Shopping for the One That Got Away

1966 Oldsmobile Toronado

We all have one we wish we would have kept.

Mine was an ’84 Toyota Pickup. My fiancée’s was a ’74 Porsche 911. My dad had two: a 1967 Mercury Cougar and a 1966 Oldsmobile Toronado.

I was a mere baby when he had the Cougar, so hardly remember the car. I was a young teen when he had the Olds and have fond memories of helping with the restoration. (And by “helping,” I mean “standing in the garage and handing him tools.”)

The Toronado’s 385-hp, 425-cubic-inch V8 engine was rebuilt, the interior reupholstered in ivory leather, and the exterior painted Crystal Green. The finished product was stunning.

After all the restoration, Dad sold the car for $5,000.

Five thousand measly dollars is all he got for a car that basically invented front-wheel-drive performance, had a sexy look and had been restored to perfection.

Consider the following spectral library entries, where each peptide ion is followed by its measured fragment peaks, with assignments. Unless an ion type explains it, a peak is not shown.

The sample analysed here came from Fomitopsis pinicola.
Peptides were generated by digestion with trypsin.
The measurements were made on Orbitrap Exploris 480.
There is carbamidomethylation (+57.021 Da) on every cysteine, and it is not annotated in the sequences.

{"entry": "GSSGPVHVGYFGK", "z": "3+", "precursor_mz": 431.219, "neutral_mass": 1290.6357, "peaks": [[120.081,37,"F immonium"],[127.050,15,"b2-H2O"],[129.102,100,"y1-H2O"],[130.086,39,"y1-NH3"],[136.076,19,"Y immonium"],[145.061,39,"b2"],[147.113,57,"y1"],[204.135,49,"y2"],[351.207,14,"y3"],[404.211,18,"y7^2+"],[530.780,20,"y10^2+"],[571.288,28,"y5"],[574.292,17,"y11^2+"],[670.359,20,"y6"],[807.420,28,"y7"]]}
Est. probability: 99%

I hadn’t thought of that car in years, but at a Memorial Day dinner last night, Dad passed me his phone and said, “Check out what my next purchase might be.”

Half expecting to see a picture of a computer part or maybe a new subwoofer for the living room, my jaw dropped when I saw a 1966 Toronado. The price: $13,800.

He said he always regretted selling that car and wanted to find another one to cruise around in on weekends. Then he showed me the one he really wanted: a shiny black perfectly restored car priced at $40,000.

I’m guessing he pulled the same trick on my mom, first showing her the expensive one and then miraculously finding a much more affordable one. Nice strategy, Dad!

I hope he gets it. What’s life if you can’t own and enjoy the cars that make you happy?

Personally, I’d support a re-acquisition of that old 911 and enjoy every second of driving pleasure offered by that era of Porsche.

What car from your past would you want to own today?


Find Used Cars in Your Area at CarGurus

Used Porsche 911

Leave a Reply

Your email address will not be published. Required fields are marked *


This site uses Akismet to reduce spam. Learn how your comment data is processed.